Thursday, 8 November 2012

Ceisteanna (97)

Michael Conaghan


97. Deputy Michael Conaghan asked the Minister for Finance the consideration that has been given to ending the price differential in diesel prices in order to tackle fuel laundering and if he will consider an alternative rebate or tax deduction mechanism. [49162/12]

Amharc ar fhreagra

Freagraí scríofa (Ceist ar Finance)

My understanding of the Deputy’s question is that it envisages a movement away from the current system of marking of oil to which a reduced rate of tax applies to one in which certain users would be given refunds of part of the mineral oil tax paid by them in respect of fuel used for non-auto purposes. The issue of the introduction of a rebate scheme for users of marked gas oil has been addressed in previous parliamentary debates. I am advised by the Revenue Commissioners that a change to a system of this nature would involve the establishment of an expensive repayments system and would give rise to significant costs and place an administrative burden on oil traders, users and the Revenue Commissioners. It would also pose significant cash-flow costs for those currently using marked gas oil. Marked gas oil has a wide range of uses such as the propulsion of trains, the operation of agricultural, construction and industrial machinery, commercial sea-navigation (including fishing) and for commercial and home heating purposes. Any change in the existing system would therefore impact across a wide range of users.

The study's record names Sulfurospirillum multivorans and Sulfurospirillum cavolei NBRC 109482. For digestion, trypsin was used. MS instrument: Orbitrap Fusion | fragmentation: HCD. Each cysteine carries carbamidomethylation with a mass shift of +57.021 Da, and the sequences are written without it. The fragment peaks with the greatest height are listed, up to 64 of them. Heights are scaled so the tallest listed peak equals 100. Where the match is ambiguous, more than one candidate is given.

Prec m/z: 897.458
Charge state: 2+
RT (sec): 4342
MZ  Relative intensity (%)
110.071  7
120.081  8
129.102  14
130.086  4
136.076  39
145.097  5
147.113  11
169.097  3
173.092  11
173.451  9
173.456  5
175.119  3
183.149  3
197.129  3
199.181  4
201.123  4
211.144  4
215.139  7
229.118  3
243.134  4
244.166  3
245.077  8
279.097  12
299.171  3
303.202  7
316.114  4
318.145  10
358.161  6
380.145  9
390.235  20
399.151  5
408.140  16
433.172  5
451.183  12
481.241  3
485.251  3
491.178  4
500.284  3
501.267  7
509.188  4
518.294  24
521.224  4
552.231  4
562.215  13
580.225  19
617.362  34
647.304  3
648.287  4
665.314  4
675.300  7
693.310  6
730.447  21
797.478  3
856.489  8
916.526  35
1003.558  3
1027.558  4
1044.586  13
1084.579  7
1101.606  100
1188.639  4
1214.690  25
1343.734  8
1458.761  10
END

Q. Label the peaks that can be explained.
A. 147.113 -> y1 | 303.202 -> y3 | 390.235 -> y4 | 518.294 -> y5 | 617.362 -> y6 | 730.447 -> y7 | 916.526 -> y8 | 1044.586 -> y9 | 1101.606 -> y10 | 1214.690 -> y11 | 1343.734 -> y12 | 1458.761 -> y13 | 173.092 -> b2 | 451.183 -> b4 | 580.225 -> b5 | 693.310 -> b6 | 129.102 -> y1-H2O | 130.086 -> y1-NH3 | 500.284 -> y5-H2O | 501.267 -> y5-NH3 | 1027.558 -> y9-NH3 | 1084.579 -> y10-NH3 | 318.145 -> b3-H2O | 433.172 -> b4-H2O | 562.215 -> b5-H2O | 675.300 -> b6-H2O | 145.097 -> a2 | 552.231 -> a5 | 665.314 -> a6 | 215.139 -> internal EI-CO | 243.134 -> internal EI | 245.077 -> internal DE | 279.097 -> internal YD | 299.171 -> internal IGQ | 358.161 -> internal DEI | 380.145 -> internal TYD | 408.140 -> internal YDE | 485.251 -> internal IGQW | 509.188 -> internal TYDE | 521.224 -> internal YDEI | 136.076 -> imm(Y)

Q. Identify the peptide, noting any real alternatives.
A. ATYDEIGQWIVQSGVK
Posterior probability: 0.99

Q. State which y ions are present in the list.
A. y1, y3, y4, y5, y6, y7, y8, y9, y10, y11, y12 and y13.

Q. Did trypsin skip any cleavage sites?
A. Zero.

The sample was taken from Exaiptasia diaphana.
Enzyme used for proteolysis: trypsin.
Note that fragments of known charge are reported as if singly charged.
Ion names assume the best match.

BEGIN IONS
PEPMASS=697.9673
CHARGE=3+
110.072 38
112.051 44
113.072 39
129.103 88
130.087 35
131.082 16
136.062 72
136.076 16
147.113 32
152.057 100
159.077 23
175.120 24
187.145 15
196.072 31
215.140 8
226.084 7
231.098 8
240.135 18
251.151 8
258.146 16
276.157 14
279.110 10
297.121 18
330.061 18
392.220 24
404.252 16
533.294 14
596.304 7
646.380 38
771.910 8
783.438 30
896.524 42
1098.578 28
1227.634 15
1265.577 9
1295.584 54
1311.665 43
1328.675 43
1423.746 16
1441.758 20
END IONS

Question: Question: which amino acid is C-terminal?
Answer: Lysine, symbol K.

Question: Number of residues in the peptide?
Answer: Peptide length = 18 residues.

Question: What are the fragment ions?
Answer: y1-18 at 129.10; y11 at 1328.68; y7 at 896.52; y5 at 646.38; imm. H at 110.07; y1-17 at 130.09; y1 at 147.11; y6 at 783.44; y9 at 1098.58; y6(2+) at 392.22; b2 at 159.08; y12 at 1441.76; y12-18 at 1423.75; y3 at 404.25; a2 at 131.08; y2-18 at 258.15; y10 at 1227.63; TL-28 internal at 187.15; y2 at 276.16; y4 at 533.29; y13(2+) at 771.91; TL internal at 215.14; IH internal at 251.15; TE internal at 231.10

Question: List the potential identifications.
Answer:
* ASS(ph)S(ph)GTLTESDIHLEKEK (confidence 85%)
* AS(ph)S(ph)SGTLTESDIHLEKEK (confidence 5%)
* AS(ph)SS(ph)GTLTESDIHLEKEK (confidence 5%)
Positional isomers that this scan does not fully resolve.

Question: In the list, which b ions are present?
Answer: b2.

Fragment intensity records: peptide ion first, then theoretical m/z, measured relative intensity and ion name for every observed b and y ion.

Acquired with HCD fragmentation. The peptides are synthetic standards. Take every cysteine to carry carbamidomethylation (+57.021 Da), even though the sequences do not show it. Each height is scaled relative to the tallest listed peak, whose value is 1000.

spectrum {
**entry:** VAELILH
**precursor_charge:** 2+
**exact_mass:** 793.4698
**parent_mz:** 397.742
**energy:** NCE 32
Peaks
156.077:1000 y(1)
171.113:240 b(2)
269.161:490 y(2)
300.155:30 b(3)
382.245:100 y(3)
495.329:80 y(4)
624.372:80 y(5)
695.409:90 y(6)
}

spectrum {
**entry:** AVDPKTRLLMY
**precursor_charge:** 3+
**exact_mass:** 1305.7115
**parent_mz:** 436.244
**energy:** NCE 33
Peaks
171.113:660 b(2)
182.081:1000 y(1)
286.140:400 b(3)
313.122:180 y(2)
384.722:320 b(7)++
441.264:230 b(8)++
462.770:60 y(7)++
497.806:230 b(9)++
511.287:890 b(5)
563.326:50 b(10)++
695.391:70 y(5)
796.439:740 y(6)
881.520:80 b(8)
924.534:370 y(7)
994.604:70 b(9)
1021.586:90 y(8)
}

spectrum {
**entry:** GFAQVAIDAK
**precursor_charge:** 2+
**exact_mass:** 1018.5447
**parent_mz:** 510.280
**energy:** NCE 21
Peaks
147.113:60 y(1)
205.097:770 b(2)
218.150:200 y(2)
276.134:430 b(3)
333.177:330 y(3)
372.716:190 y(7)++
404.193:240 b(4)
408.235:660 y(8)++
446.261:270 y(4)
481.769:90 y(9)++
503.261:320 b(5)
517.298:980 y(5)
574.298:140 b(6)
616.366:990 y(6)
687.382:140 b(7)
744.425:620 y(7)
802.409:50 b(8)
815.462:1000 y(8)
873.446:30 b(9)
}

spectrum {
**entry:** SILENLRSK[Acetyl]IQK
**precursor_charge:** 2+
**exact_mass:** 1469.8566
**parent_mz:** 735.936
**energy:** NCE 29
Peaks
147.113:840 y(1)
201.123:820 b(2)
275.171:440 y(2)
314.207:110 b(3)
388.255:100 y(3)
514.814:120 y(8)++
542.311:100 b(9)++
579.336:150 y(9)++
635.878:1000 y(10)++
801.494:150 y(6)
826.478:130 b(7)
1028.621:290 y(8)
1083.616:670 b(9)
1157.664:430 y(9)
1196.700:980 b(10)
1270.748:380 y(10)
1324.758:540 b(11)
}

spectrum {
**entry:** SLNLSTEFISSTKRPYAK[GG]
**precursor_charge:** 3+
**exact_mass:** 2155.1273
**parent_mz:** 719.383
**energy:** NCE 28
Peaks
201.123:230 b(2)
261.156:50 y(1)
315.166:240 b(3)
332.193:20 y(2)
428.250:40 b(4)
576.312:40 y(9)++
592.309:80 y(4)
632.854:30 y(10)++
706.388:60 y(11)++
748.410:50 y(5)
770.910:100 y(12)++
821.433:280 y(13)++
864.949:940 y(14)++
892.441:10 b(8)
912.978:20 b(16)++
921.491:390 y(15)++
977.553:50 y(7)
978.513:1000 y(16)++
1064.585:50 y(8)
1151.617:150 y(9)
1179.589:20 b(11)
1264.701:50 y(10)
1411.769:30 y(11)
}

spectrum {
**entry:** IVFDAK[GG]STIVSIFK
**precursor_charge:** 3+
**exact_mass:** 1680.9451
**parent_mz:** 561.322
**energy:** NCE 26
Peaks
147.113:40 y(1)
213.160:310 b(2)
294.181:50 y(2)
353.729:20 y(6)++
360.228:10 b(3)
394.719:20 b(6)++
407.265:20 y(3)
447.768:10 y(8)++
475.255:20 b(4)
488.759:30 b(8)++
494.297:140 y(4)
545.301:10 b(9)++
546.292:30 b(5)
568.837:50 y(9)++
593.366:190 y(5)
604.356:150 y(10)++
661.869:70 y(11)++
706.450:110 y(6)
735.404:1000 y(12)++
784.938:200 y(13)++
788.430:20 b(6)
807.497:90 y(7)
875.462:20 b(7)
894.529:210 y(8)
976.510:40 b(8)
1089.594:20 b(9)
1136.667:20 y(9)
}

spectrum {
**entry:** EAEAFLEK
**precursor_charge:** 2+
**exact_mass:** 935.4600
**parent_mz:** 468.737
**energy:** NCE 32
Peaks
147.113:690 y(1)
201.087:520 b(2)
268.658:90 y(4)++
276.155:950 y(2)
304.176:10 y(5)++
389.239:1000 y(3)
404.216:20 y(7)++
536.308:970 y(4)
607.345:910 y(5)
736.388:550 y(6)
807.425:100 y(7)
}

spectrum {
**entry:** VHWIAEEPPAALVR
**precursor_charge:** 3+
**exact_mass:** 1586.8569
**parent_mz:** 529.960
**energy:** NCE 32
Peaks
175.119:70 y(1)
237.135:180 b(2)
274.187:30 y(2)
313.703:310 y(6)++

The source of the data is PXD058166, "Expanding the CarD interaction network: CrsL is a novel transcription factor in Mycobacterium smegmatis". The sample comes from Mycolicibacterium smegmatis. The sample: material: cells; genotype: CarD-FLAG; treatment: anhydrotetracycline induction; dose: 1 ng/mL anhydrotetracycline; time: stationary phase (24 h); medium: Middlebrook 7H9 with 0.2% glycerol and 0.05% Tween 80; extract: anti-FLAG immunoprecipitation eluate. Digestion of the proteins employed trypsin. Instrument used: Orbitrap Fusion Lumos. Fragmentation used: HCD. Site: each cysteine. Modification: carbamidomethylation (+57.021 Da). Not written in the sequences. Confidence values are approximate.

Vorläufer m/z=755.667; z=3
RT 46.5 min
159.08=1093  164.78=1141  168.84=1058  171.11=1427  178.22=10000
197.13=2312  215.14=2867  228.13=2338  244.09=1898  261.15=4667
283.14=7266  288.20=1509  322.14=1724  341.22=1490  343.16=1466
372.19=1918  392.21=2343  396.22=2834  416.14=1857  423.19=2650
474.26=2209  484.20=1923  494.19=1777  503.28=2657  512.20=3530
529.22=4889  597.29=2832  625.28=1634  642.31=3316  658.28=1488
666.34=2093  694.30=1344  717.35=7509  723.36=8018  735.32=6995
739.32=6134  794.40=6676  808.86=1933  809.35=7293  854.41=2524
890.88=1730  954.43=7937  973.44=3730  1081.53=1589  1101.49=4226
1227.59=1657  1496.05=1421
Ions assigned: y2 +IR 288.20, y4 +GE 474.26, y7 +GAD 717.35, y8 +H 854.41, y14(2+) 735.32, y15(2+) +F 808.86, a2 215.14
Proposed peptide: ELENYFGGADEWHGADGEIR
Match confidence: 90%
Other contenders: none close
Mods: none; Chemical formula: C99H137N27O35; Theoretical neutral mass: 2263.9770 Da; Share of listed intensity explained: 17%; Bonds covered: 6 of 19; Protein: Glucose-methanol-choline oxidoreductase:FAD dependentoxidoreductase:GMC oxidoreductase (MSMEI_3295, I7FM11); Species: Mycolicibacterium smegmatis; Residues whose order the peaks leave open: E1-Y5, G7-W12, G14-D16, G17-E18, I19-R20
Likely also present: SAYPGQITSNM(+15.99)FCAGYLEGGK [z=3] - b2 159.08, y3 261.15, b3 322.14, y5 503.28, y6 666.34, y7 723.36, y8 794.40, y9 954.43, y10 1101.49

Fuel laundering is a priority for the Revenue Commissioners who are tackling the problem on a number of fronts. For example, new and enhanced licensing provisions have been introduced for the sale of marked gas oil and auto-fuel. In addition, from January 2013, all fuel traders will make monthly returns to Revenue on their fuel stocks and transactions, enabling Revenue to identify unusual or suspicious patterns of activity. Revenue is also collaborating with Her Majesty’s Revenue and Customs in the UK to ensure we tackle the problem in a consistent and complementary way and the two administrations are working together to seek a better marker. Revenue continues to enforce the regulations actively at all stages of the fuel supply chain, targeting those involved in producing and selling laundered fuel. Since 2010, these interventions have resulted in the closure of 24 fuel laundering plants, the closure of over 70 fuel retail outlets and the seizure of over 2 million litres of fuel, together with associated equipment and transport.